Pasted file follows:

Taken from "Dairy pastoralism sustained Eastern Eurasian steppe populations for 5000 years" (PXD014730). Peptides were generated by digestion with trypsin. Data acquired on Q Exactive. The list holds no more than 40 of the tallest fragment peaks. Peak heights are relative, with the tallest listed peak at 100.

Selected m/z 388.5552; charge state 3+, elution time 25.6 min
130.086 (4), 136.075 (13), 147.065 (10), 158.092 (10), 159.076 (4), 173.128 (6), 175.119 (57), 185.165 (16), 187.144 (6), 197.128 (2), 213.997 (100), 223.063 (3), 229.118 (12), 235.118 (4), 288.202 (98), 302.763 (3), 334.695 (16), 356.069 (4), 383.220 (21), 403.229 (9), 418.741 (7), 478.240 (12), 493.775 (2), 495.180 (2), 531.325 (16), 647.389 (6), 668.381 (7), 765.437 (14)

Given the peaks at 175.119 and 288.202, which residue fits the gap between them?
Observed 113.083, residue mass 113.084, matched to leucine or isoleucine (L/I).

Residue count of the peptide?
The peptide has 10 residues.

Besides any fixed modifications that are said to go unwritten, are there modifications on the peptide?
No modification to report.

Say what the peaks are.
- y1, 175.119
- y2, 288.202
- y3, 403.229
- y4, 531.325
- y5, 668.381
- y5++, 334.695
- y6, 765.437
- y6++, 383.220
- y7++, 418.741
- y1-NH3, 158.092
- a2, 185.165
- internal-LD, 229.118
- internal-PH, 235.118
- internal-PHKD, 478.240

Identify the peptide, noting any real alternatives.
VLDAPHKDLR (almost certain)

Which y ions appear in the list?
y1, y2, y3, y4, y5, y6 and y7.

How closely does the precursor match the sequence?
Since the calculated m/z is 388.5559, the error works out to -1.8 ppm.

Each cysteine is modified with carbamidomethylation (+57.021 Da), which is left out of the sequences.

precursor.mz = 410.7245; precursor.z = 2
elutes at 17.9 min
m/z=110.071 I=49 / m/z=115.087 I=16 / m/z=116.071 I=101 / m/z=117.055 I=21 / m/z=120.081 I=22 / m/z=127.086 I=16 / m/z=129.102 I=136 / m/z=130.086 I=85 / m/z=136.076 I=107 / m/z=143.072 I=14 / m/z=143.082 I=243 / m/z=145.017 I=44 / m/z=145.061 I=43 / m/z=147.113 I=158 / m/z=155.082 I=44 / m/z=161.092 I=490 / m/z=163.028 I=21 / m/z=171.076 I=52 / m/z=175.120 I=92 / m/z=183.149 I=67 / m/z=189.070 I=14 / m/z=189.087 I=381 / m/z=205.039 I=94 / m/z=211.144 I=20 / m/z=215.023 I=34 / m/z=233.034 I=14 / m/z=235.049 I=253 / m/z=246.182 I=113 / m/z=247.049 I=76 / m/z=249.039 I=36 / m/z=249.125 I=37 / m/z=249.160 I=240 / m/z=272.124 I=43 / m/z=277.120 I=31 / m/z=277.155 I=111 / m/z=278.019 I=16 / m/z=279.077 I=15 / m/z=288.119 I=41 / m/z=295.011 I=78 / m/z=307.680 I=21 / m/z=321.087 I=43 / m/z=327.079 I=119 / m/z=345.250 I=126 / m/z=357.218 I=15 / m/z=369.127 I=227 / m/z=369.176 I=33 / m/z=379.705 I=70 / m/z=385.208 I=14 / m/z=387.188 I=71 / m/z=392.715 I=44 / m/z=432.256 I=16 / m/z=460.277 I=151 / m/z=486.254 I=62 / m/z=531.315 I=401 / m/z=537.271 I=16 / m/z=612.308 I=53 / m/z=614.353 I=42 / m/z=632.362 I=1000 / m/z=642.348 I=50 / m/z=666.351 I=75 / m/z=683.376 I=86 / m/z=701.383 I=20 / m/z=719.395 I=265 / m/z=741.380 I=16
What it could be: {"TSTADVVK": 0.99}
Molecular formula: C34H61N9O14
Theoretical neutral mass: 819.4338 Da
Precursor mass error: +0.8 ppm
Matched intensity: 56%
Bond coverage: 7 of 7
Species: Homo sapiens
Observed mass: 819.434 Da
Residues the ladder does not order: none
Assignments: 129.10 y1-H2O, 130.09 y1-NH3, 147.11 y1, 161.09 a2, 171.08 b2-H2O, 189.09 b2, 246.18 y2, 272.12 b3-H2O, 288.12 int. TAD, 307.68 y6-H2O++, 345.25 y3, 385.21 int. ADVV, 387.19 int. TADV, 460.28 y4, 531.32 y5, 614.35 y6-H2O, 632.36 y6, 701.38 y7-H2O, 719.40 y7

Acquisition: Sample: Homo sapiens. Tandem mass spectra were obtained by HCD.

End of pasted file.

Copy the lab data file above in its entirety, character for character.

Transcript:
Taken from "Dairy pastoralism sustained Eastern Eurasian steppe populations for 5000 years" (PXD014730). Peptides were generated by digestion with trypsin. Data acquired on Q Exactive. The list holds no more than 40 of the tallest fragment peaks. Peak heights are relative, with the tallest listed peak at 100.

Selected m/z 388.5552; charge state 3+, elution time 25.6 min
130.086 (4), 136.075 (13), 147.065 (10), 158.092 (10), 159.076 (4), 173.128 (6), 175.119 (57), 185.165 (16), 187.144 (6), 197.128 (2), 213.997 (100), 223.063 (3), 229.118 (12), 235.118 (4), 288.202 (98), 302.763 (3), 334.695 (16), 356.069 (4), 383.220 (21), 403.229 (9), 418.741 (7), 478.240 (12), 493.775 (2), 495.180 (2), 531.325 (16), 647.389 (6), 668.381 (7), 765.437 (14)

Given the peaks at 175.119 and 288.202, which residue fits the gap between them?
Observed 113.083, residue mass 113.084, matched to leucine or isoleucine (L/I).

Residue count of the peptide?
The peptide has 10 residues.

Besides any fixed modifications that are said to go unwritten, are there modifications on the peptide?
No modification to report.

Say what the peaks are.
- y1, 175.119
- y2, 288.202
- y3, 403.229
- y4, 531.325
- y5, 668.381
- y5++, 334.695
- y6, 765.437
- y6++, 383.220
- y7++, 418.741
- y1-NH3, 158.092
- a2, 185.165
- internal-LD, 229.118
- internal-PH, 235.118
- internal-PHKD, 478.240

Identify the peptide, noting any real alternatives.
VLDAPHKDLR (almost certain)

Which y ions appear in the list?
y1, y2, y3, y4, y5, y6 and y7.

How closely does the precursor match the sequence?
Since the calculated m/z is 388.5559, the error works out to -1.8 ppm.

Each cysteine is modified with carbamidomethylation (+57.021 Da), which is left out of the sequences.

precursor.mz = 410.7245; precursor.z = 2
elutes at 17.9 min
m/z=110.071 I=49 / m/z=115.087 I=16 / m/z=116.071 I=101 / m/z=117.055 I=21 / m/z=120.081 I=22 / m/z=127.086 I=16 / m/z=129.102 I=136 / m/z=130.086 I=85 / m/z=136.076 I=107 / m/z=143.072 I=14 / m/z=143.082 I=243 / m/z=145.017 I=44 / m/z=145.061 I=43 / m/z=147.113 I=158 / m/z=155.082 I=44 / m/z=161.092 I=490 / m/z=163.028 I=21 / m/z=171.076 I=52 / m/z=175.120 I=92 / m/z=183.149 I=67 / m/z=189.070 I=14 / m/z=189.087 I=381 / m/z=205.039 I=94 / m/z=211.144 I=20 / m/z=215.023 I=34 / m/z=233.034 I=14 / m/z=235.049 I=253 / m/z=246.182 I=113 / m/z=247.049 I=76 / m/z=249.039 I=36 / m/z=249.125 I=37 / m/z=249.160 I=240 / m/z=272.124 I=43 / m/z=277.120 I=31 / m/z=277.155 I=111 / m/z=278.019 I=16 / m/z=279.077 I=15 / m/z=288.119 I=41 / m/z=295.011 I=78 / m/z=307.680 I=21 / m/z=321.087 I=43 / m/z=327.079 I=119 / m/z=345.250 I=126 / m/z=357.218 I=15 / m/z=369.127 I=227 / m/z=369.176 I=33 / m/z=379.705 I=70 / m/z=385.208 I=14 / m/z=387.188 I=71 / m/z=392.715 I=44 / m/z=432.256 I=16 / m/z=460.277 I=151 / m/z=486.254 I=62 / m/z=531.315 I=401 / m/z=537.271 I=16 / m/z=612.308 I=53 / m/z=614.353 I=42 / m/z=632.362 I=1000 / m/z=642.348 I=50 / m/z=666.351 I=75 / m/z=683.376 I=86 / m/z=701.383 I=20 / m/z=719.395 I=265 / m/z=741.380 I=16
What it could be: {"TSTADVVK": 0.99}
Molecular formula: C34H61N9O14
Theoretical neutral mass: 819.4338 Da
Precursor mass error: +0.8 ppm
Matched intensity: 56%
Bond coverage: 7 of 7
Species: Homo sapiens
Observed mass: 819.434 Da
Residues the ladder does not order: none
Assignments: 129.10 y1-H2O, 130.09 y1-NH3, 147.11 y1, 161.09 a2, 171.08 b2-H2O, 189.09 b2, 246.18 y2, 272.12 b3-H2O, 288.12 int. TAD, 307.68 y6-H2O++, 345.25 y3, 385.21 int. ADVV, 387.19 int. TADV, 460.28 y4, 531.32 y5, 614.35 y6-H2O, 632.36 y6, 701.38 y7-H2O, 719.40 y7

Acquisition: Sample: Homo sapiens. Tandem mass spectra were obtained by HCD.